The preferred details thereof will become apparent from the other details of the Figures.

In FIG. 1, a hardened bush 452 is inserted into the housing 442 and its inner face 451 forms the guide face portion(s) for the guidance of the piston shoe. The piston shoe 447 has a narrowed neck between its upper swing portion, which is also a "guide-portion", and its lower slide-portion, also called: "drive-portion". A spring 453 is provided in the housing or on the cylinder block to press the piston foot 448 against the piston shoe and the piston shoe against the piston stroke guide face 570 of the eccentric cam 444. Thereby the spring 453 is utilized to actuate the downward stroke or intake stroke of the piston 5 in cylinder 11.

In FIG. 1 a membrane 58 is provided to separate the lubrication fluid chamber 135 which communicates with cylinder 11, from the non-lubricating fluid chamber 137 which is communicated to the inlet and outlet valves 138 and 139. This chamber 137 may also contain a lubricating fluid, but the non-corroding membrane 58 makes the use of a not lubricating fluid in chamber 137 possible. By this way, the device of FIG. 1 can act as a water pump for pressures of more than 1000 atmospheres. At a year long actual tests, pressures were used between 200 and 3000 atmospheres. Most test were run with 2000 atmospheres in the water in chamber 137. Strong bolts 4 hold the housing 442 and the upper portions 57 and 404 of the device together.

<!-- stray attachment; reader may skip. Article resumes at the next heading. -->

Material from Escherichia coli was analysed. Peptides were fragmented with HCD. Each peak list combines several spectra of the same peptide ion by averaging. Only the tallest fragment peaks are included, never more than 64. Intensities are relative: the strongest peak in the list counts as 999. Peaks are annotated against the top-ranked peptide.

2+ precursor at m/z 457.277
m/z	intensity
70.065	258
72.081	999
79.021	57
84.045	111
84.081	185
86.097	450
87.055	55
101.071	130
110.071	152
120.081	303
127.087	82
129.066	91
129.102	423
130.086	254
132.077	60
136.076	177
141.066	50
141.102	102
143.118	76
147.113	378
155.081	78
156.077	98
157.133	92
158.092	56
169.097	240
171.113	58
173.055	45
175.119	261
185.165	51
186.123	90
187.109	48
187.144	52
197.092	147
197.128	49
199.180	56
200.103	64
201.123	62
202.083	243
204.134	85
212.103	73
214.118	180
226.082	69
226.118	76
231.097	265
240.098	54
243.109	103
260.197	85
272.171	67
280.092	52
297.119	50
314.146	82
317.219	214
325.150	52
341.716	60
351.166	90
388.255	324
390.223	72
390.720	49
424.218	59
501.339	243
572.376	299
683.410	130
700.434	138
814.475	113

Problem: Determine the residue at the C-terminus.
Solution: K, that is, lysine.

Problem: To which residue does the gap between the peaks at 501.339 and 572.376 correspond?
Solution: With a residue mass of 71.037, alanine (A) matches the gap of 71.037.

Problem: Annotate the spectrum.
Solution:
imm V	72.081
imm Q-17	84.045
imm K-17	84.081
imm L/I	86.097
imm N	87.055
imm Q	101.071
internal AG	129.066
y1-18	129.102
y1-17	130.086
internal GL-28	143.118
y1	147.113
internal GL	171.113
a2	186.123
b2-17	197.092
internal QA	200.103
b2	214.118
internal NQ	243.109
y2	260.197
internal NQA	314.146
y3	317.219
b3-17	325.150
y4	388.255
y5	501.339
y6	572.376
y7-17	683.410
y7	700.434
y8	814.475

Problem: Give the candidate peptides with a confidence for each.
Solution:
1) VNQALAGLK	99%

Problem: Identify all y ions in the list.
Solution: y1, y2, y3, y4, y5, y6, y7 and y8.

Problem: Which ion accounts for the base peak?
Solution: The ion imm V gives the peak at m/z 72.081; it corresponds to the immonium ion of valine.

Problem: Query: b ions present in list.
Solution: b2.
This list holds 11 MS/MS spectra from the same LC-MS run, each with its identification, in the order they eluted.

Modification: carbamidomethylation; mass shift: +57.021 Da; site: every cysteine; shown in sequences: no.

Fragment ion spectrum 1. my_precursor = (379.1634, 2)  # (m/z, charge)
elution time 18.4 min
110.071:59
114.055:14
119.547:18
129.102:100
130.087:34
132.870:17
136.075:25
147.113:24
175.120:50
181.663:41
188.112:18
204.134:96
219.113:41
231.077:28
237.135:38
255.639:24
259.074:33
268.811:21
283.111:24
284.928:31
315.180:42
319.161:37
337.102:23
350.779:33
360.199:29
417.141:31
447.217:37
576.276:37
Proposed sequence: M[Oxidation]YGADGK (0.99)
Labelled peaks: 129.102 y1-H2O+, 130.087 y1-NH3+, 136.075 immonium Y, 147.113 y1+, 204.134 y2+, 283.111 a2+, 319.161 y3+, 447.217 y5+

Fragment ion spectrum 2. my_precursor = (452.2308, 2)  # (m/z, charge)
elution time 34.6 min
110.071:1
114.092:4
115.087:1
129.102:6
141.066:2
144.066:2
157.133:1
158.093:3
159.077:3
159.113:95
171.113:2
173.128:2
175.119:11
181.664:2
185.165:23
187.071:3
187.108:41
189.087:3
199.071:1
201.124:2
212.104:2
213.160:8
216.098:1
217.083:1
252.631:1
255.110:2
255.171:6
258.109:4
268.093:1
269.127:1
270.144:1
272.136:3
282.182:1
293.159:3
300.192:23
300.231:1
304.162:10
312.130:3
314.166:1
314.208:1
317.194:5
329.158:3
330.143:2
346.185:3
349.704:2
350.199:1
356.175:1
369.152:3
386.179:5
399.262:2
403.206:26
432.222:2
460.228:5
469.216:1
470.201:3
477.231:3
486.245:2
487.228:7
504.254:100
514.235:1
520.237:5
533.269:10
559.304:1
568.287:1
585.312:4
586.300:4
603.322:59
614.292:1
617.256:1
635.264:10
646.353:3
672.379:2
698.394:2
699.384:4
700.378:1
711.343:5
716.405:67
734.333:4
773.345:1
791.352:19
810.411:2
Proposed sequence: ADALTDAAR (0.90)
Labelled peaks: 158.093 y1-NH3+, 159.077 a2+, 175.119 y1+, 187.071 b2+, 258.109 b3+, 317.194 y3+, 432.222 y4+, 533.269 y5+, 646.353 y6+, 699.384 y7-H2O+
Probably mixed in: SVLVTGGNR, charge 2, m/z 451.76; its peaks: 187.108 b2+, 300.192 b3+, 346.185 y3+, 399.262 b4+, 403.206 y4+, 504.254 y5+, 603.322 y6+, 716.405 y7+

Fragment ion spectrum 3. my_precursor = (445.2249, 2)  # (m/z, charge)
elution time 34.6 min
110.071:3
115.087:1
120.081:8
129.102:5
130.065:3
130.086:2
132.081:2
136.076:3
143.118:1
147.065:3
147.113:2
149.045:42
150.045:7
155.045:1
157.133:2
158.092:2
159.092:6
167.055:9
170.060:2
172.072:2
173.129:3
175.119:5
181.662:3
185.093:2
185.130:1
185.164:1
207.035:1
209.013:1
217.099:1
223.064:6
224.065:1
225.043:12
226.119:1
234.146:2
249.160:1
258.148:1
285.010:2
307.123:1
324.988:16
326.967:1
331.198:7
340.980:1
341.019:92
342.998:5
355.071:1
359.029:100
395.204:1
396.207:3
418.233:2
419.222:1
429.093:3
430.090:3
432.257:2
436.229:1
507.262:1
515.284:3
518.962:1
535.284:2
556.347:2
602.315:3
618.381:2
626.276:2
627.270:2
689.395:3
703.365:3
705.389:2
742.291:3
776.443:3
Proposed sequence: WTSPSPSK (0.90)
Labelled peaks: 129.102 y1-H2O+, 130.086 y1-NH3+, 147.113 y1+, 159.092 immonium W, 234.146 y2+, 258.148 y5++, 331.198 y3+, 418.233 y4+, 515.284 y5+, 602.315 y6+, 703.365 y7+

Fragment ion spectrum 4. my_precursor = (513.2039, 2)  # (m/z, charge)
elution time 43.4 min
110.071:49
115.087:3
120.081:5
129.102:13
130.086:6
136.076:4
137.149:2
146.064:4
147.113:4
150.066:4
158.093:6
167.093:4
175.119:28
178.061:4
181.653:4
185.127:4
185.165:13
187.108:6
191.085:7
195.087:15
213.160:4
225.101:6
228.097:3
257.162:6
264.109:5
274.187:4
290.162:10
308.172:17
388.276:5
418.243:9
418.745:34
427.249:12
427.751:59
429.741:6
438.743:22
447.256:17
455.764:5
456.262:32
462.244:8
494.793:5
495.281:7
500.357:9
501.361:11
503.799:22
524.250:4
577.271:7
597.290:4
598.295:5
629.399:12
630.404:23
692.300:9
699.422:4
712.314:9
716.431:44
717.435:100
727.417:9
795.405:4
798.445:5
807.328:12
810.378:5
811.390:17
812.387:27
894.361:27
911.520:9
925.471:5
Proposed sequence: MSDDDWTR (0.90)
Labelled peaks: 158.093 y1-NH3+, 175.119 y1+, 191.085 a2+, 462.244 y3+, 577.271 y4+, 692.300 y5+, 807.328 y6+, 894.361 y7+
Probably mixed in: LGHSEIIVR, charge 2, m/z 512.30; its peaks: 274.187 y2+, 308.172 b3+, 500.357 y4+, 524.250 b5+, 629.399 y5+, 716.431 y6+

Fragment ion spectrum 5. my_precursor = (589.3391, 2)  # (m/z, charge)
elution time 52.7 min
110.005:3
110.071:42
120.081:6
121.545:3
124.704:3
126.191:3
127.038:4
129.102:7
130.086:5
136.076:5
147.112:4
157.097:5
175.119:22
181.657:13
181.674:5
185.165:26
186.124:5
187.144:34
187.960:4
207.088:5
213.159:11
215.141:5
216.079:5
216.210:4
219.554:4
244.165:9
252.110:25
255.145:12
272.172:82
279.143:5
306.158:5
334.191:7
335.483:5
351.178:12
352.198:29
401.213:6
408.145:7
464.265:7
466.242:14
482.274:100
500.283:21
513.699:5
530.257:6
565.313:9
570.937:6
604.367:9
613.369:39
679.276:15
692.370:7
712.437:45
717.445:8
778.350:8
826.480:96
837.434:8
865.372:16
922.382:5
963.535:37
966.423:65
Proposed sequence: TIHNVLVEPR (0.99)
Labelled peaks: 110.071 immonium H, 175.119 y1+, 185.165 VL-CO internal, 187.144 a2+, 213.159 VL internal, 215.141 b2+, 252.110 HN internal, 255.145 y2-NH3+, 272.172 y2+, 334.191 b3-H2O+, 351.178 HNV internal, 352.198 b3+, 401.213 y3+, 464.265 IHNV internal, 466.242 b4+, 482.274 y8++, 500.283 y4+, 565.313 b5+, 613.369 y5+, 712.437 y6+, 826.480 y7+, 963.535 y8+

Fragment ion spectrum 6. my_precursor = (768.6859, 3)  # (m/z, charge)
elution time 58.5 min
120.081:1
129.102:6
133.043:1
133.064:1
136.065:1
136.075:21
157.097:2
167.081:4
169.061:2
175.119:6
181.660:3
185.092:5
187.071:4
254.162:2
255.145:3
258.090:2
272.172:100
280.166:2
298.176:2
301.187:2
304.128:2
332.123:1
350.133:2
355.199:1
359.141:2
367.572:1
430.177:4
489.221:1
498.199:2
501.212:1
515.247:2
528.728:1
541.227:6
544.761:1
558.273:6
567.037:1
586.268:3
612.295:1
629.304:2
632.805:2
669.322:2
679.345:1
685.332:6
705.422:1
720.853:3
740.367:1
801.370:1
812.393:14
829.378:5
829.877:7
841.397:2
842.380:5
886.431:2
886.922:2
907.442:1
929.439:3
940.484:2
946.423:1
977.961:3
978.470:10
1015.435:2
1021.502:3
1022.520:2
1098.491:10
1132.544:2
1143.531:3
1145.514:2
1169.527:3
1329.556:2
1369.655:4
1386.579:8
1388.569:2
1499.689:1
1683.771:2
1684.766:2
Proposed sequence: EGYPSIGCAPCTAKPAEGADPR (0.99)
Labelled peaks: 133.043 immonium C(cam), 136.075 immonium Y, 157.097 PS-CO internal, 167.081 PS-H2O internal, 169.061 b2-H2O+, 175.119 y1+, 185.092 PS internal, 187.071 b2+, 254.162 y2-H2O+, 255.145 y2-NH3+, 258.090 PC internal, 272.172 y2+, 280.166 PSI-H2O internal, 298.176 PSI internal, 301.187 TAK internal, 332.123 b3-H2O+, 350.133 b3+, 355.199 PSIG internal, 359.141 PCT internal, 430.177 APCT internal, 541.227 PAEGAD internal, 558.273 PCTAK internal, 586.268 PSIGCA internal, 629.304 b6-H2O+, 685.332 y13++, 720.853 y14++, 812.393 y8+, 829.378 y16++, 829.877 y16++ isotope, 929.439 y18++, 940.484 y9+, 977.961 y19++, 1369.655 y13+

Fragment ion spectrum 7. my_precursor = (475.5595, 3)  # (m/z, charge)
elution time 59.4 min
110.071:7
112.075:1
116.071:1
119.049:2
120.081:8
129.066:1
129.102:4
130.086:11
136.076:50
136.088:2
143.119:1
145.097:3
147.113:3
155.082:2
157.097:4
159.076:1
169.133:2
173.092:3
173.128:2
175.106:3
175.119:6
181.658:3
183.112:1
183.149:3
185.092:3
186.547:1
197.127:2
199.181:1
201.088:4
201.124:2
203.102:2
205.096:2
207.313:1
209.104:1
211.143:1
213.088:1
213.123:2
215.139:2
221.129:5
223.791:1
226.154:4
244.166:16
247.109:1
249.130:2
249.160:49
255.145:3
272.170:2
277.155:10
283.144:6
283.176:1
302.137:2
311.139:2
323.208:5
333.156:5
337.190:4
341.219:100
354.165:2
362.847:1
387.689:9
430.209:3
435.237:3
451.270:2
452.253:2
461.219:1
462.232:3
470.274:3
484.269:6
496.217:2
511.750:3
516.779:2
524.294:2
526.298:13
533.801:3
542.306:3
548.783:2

FIG. 2 contains another important feature of the invention. This is the provision of the embodiment of a thrust body 432 in a thrust chamber 438 to secure a proper sealing of the chambers 135 and 137 in radial direction. In other words, to secure a precise sealing along the membrane 58 for the high pressure in excess of one thousand atmospheres. To obtain this aim of the invention, a pressure chamber, which forms a thrust chamber, namely chamber 438, is provided in the cylinder block 57 and communicated to the cylinder 11. A thrust body 432 is assembled into the thrust chamber 438. Seal ring chambers 433 are provided to obtain seal means for sealing between the outer face of the thrust body 432 and the inner face of the wall of the thrust chamber 438. The front portion of the thrust body, which is directed towards the membrane 58, forms the chamber 137 and around it a sealing land ring nose 431. The outer diameter of the ring nose 431 is smaller than the outer diameter of the thrust body 432. Thereby an unloading recess 430 is providewd radially outwards around the ring nose 431. As a result of this arrangement the cross sectional area of the thrust chamber 438 is bigger than the cross sectional area of the chamber 137 with its sealing ring nose 431. Consequently, the force of fluid at equal pressure is greater below the thrust body than above the thrust body. Thereby the thrust body 432 is with its ring nose 431 strongly pressed against the membrane 58, and this secures a tight and reliable seal between the thrust body and the membrane. Chamber 437 is now tightly sealed, A spring (for example, a disc spring) 437 may be provided below the thrust body to assist the described sealing action at times when the pressure in the cylinder 11 is low.